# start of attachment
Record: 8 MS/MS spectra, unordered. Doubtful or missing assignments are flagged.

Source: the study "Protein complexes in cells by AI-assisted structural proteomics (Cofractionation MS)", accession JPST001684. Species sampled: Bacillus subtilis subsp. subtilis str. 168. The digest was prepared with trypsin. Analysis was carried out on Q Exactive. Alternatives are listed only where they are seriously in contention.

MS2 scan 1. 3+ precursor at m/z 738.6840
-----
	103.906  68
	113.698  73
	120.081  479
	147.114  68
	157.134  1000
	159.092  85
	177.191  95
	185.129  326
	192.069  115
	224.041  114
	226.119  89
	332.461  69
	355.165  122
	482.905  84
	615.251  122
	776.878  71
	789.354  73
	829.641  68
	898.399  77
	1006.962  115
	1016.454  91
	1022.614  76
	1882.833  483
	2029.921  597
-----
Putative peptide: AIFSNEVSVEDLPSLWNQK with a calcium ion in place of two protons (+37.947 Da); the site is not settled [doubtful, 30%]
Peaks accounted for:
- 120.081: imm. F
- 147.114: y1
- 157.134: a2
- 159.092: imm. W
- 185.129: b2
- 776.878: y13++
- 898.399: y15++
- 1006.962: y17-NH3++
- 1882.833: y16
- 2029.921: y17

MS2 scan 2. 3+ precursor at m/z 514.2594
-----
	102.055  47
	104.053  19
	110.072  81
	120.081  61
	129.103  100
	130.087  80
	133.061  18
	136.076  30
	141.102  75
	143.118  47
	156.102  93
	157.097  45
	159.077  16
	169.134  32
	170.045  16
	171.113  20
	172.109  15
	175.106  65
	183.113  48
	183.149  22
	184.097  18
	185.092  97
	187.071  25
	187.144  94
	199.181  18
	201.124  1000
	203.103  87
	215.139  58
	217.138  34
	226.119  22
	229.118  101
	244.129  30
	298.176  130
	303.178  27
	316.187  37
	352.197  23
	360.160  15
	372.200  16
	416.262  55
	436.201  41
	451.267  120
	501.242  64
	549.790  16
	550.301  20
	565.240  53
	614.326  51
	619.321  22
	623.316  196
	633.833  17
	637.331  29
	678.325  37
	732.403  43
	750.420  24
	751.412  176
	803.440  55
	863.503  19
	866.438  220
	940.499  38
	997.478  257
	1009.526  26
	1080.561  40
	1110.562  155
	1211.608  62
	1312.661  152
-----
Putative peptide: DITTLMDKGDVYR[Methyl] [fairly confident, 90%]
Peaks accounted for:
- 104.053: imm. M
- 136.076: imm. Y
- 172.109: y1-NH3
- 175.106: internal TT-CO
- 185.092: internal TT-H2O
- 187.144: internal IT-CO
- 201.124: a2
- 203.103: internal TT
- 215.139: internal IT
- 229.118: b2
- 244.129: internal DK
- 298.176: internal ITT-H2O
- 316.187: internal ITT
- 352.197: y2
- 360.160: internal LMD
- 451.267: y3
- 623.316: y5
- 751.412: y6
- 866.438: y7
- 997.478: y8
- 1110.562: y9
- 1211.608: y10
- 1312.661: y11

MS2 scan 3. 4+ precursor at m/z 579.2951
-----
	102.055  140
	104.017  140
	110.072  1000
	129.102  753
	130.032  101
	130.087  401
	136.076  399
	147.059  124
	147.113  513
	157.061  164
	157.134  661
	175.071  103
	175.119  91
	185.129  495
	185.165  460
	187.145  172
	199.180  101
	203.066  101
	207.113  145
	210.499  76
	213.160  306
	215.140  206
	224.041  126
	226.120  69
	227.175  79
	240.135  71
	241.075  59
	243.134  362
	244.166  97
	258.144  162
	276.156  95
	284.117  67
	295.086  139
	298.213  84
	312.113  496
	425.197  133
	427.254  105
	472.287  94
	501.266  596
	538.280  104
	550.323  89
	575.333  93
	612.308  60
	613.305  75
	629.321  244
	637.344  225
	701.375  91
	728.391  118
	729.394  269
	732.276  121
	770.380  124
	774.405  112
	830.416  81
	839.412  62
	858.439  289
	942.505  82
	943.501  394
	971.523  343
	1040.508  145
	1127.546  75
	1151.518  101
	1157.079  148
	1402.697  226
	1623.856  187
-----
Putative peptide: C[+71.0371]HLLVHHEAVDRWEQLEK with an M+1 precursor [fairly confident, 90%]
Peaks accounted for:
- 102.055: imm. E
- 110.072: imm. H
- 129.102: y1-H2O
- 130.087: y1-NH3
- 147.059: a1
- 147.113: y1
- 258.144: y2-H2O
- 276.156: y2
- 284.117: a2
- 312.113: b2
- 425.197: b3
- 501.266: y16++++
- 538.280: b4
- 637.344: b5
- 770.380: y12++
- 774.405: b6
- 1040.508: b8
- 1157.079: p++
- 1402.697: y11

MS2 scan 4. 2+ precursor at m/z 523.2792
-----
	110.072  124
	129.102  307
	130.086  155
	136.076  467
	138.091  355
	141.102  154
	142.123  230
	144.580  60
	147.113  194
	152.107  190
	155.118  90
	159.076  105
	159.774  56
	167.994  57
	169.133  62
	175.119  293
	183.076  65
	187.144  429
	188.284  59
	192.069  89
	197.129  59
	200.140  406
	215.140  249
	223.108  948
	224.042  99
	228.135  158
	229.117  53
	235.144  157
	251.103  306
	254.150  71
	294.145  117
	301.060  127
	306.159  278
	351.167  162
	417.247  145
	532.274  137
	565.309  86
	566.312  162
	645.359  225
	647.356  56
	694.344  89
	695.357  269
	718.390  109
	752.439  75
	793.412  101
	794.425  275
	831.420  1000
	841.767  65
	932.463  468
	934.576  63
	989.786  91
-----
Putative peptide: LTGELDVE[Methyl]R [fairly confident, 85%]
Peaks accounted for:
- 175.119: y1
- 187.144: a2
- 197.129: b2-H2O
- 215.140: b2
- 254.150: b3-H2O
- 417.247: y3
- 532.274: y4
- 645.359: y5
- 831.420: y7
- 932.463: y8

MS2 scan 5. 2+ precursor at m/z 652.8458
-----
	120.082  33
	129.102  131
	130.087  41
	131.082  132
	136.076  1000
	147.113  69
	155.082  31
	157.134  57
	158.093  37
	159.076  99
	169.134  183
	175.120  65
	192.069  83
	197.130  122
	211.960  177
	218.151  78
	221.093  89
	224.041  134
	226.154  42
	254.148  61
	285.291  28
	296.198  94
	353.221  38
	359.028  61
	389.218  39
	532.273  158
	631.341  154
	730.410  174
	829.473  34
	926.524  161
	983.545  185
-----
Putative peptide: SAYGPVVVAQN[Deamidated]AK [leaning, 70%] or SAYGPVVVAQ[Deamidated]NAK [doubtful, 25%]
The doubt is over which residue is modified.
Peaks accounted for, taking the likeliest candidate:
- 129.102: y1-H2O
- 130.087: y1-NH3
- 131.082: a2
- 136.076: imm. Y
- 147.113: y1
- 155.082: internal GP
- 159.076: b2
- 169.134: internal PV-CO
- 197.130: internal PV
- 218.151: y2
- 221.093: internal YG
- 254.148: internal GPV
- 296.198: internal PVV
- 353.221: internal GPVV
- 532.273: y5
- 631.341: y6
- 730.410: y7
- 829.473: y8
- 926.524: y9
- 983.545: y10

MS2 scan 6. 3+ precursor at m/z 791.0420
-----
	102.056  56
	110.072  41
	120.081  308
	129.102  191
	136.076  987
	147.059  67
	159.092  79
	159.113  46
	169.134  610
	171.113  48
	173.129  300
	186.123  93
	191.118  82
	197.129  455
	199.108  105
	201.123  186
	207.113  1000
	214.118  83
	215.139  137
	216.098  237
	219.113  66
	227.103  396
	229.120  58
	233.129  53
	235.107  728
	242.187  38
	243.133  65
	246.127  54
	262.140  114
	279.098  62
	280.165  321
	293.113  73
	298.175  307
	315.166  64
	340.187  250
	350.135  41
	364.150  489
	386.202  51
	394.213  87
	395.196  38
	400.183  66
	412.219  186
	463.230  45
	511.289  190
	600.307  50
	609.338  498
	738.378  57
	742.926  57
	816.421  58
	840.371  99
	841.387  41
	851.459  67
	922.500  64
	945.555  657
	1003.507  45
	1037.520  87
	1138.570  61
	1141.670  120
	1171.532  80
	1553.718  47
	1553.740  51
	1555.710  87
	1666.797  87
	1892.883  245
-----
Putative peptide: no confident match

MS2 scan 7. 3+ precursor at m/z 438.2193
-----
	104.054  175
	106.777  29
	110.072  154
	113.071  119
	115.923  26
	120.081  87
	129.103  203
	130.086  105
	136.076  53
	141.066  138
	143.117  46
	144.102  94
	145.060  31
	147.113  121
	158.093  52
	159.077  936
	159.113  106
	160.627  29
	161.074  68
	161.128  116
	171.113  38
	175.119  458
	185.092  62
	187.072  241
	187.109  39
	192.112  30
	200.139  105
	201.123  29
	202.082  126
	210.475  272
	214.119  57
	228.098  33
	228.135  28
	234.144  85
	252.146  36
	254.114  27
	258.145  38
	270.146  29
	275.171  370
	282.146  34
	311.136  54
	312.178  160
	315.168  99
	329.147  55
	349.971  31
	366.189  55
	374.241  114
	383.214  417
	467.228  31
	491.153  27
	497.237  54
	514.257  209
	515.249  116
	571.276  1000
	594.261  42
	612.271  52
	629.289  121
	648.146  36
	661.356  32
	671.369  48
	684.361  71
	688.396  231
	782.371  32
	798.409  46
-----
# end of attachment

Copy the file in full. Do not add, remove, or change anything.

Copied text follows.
Record: 8 MS/MS spectra, unordered. Doubtful or missing assignments are flagged.

Source: the study "Protein complexes in cells by AI-assisted structural proteomics (Cofractionation MS)", accession JPST001684. Species sampled: Bacillus subtilis subsp. subtilis str. 168. The digest was prepared with trypsin. Analysis was carried out on Q Exactive. Alternatives are listed only where they are seriously in contention.

MS2 scan 1. 3+ precursor at m/z 738.6840
-----
	103.906  68
	113.698  73
	120.081  479
	147.114  68
	157.134  1000
	159.092  85
	177.191  95
	185.129  326
	192.069  115
	224.041  114
	226.119  89
	332.461  69
	355.165  122
	482.905  84
	615.251  122
	776.878  71
	789.354  73
	829.641  68
	898.399  77
	1006.962  115
	1016.454  91
	1022.614  76
	1882.833  483
	2029.921  597
-----
Putative peptide: AIFSNEVSVEDLPSLWNQK with a calcium ion in place of two protons (+37.947 Da); the site is not settled [doubtful, 30%]
Peaks accounted for:
- 120.081: imm. F
- 147.114: y1
- 157.134: a2
- 159.092: imm. W
- 185.129: b2
- 776.878: y13++
- 898.399: y15++
- 1006.962: y17-NH3++
- 1882.833: y16
- 2029.921: y17

MS2 scan 2. 3+ precursor at m/z 514.2594
-----
	102.055  47
	104.053  19
	110.072  81
	120.081  61
	129.103  100
	130.087  80
	133.061  18
	136.076  30
	141.102  75
	143.118  47
	156.102  93
	157.097  45
	159.077  16
	169.134  32
	170.045  16
	171.113  20
	172.109  15
	175.106  65
	183.113  48
	183.149  22
	184.097  18
	185.092  97
	187.071  25
	187.144  94
	199.181  18
	201.124  1000
	203.103  87
	215.139  58
	217.138  34
	226.119  22
	229.118  101
	244.129  30
	298.176  130
	303.178  27
	316.187  37
	352.197  23
	360.160  15
	372.200  16
	416.262  55
	436.201  41
	451.267  120
	501.242  64
	549.790  16
	550.301  20
	565.240  53
	614.326  51
	619.321  22
	623.316  196
	633.833  17
	637.331  29
	678.325  37
	732.403  43
	750.420  24
	751.412  176
	803.440  55
	863.503  19
	866.438  220
	940.499  38
	997.478  257
	1009.526  26
	1080.561  40
	1110.562  155
	1211.608  62
	1312.661  152
-----
Putative peptide: DITTLMDKGDVYR[Methyl] [fairly confident, 90%]
Peaks accounted for:
- 104.053: imm. M
- 136.076: imm. Y
- 172.109: y1-NH3
- 175.106: internal TT-CO
- 185.092: internal TT-H2O
- 187.144: internal IT-CO
- 201.124: a2
- 203.103: internal TT
- 215.139: internal IT
- 229.118: b2
- 244.129: internal DK
- 298.176: internal ITT-H2O
- 316.187: internal ITT
- 352.197: y2
- 360.160: internal LMD
- 451.267: y3
- 623.316: y5
- 751.412: y6
- 866.438: y7
- 997.478: y8
- 1110.562: y9
- 1211.608: y10
- 1312.661: y11

MS2 scan 3. 4+ precursor at m/z 579.2951
-----
	102.055  140
	104.017  140
	110.072  1000
	129.102  753
	130.032  101
	130.087  401
	136.076  399
	147.059  124
	147.113  513
	157.061  164
	157.134  661
	175.071  103
	175.119  91
	185.129  495
	185.165  460
	187.145  172
	199.180  101
	203.066  101
	207.113  145
	210.499  76
	213.160  306
	215.140  206
	224.041  126
	226.120  69
	227.175  79
	240.135  71
	241.075  59
	243.134  362
	244.166  97
	258.144  162
	276.156  95
	284.117  67
	295.086  139
	298.213  84
	312.113  496
	425.197  133
	427.254  105
	472.287  94
	501.266  596
	538.280  104
	550.323  89
	575.333  93
	612.308  60
	613.305  75
	629.321  244
	637.344  225
	701.375  91
	728.391  118
	729.394  269
	732.276  121
	770.380  124
	774.405  112
	830.416  81
	839.412  62
	858.439  289
	942.505  82
	943.501  394
	971.523  343
	1040.508  145
	1127.546  75
	1151.518  101
	1157.079  148
	1402.697  226
	1623.856  187
-----
Putative peptide: C[+71.0371]HLLVHHEAVDRWEQLEK with an M+1 precursor [fairly confident, 90%]
Peaks accounted for:
- 102.055: imm. E
- 110.072: imm. H
- 129.102: y1-H2O
- 130.087: y1-NH3
- 147.059: a1
- 147.113: y1
- 258.144: y2-H2O
- 276.156: y2
- 284.117: a2
- 312.113: b2
- 425.197: b3
- 501.266: y16++++
- 538.280: b4
- 637.344: b5
- 770.380: y12++
- 774.405: b6
- 1040.508: b8
- 1157.079: p++
- 1402.697: y11

MS2 scan 4. 2+ precursor at m/z 523.2792
-----
	110.072  124
	129.102  307
	130.086  155
	136.076  467
	138.091  355
	141.102  154
	142.123  230
	144.580  60
	147.113  194
	152.107  190
	155.118  90
	159.076  105
	159.774  56
	167.994  57
	169.133  62
	175.119  293
	183.076  65
	187.144  429
	188.284  59
	192.069  89
	197.129  59
	200.140  406
	215.140  249
	223.108  948
	224.042  99
	228.135  158
	229.117  53
	235.144  157
	251.103  306
	254.150  71
	294.145  117
	301.060  127
	306.159  278
	351.167  162
	417.247  145
	532.274  137
	565.309  86
	566.312  162
	645.359  225
	647.356  56
	694.344  89
	695.357  269
	718.390  109
	752.439  75
	793.412  101
	794.425  275
	831.420  1000
	841.767  65
	932.463  468
	934.576  63
	989.786  91
-----
Putative peptide: LTGELDVE[Methyl]R [fairly confident, 85%]
Peaks accounted for:
- 175.119: y1
- 187.144: a2
- 197.129: b2-H2O
- 215.140: b2
- 254.150: b3-H2O
- 417.247: y3
- 532.274: y4
- 645.359: y5
- 831.420: y7
- 932.463: y8

MS2 scan 5. 2+ precursor at m/z 652.8458
-----
	120.082  33
	129.102  131
	130.087  41
	131.082  132
	136.076  1000
	147.113  69
	155.082  31
	157.134  57
	158.093  37
	159.076  99
	169.134  183
	175.120  65
	192.069  83
	197.130  122
	211.960  177
	218.151  78
	221.093  89
	224.041  134
	226.154  42
	254.148  61
	285.291  28
	296.198  94
	353.221  38
	359.028  61
	389.218  39
	532.273  158
	631.341  154
	730.410  174
	829.473  34
	926.524  161
	983.545  185
-----
Putative peptide: SAYGPVVVAQN[Deamidated]AK [leaning, 70%] or SAYGPVVVAQ[Deamidated]NAK [doubtful, 25%]
The doubt is over which residue is modified.
Peaks accounted for, taking the likeliest candidate:
- 129.102: y1-H2O
- 130.087: y1-NH3
- 131.082: a2
- 136.076: imm. Y
- 147.113: y1
- 155.082: internal GP
- 159.076: b2
- 169.134: internal PV-CO
- 197.130: internal PV
- 218.151: y2
- 221.093: internal YG
- 254.148: internal GPV
- 296.198: internal PVV
- 353.221: internal GPVV
- 532.273: y5
- 631.341: y6
- 730.410: y7
- 829.473: y8
- 926.524: y9
- 983.545: y10

MS2 scan 6. 3+ precursor at m/z 791.0420
-----
	102.056  56
	110.072  41
	120.081  308
	129.102  191
	136.076  987
	147.059  67
	159.092  79
	159.113  46
	169.134  610
	171.113  48
	173.129  300
	186.123  93
	191.118  82
	197.129  455
	199.108  105
	201.123  186
	207.113  1000
	214.118  83
	215.139  137
	216.098  237
	219.113  66
	227.103  396
	229.120  58
	233.129  53
	235.107  728
	242.187  38
	243.133  65
	246.127  54
	262.140  114
	279.098  62
	280.165  321
	293.113  73
	298.175  307
	315.166  64
	340.187  250
	350.135  41
	364.150  489
	386.202  51
	394.213  87
	395.196  38
	400.183  66
	412.219  186
	463.230  45
	511.289  190
	600.307  50
	609.338  498
	738.378  57
	742.926  57
	816.421  58
	840.371  99
	841.387  41
	851.459  67
	922.500  64
	945.555  657
	1003.507  45
	1037.520  87
	1138.570  61
	1141.670  120
	1171.532  80
	1553.718  47
	1553.740  51
	1555.710  87
	1666.797  87
	1892.883  245
-----
Putative peptide: no confident match

MS2 scan 7. 3+ precursor at m/z 438.2193
-----
	104.054  175
	106.777  29
	110.072  154
	113.071  119
	115.923  26
	120.081  87
	129.103  203
	130.086  105
	136.076  53
	141.066  138
	143.117  46
	144.102  94
	145.060  31
	147.113  121
	158.093  52
	159.077  936
	159.113  106
	160.627  29
	161.074  68
	161.128  116
	171.113  38
	175.119  458
	185.092  62
	187.072  241
	187.109  39
	192.112  30
	200.139  105
	201.123  29
	202.082  126
	210.475  272
	214.119  57
	228.098  33
	228.135  28
	234.144  85
	252.146  36
	254.114  27
	258.145  38
	270.146  29
	275.171  370
	282.146  34
	311.136  54
	312.178  160
	315.168  99
	329.147  55
	349.971  31
	366.189  55
	374.241  114
	383.214  417
	467.228  31
	491.153  27
	497.237  54
	514.257  209
	515.249  116
	571.276  1000
	594.261  42
	612.271  52
	629.289  121
	648.146  36
	661.356  32
	671.369  48
	684.361  71
	688.396  231
	782.371  32
	798.409  46
-----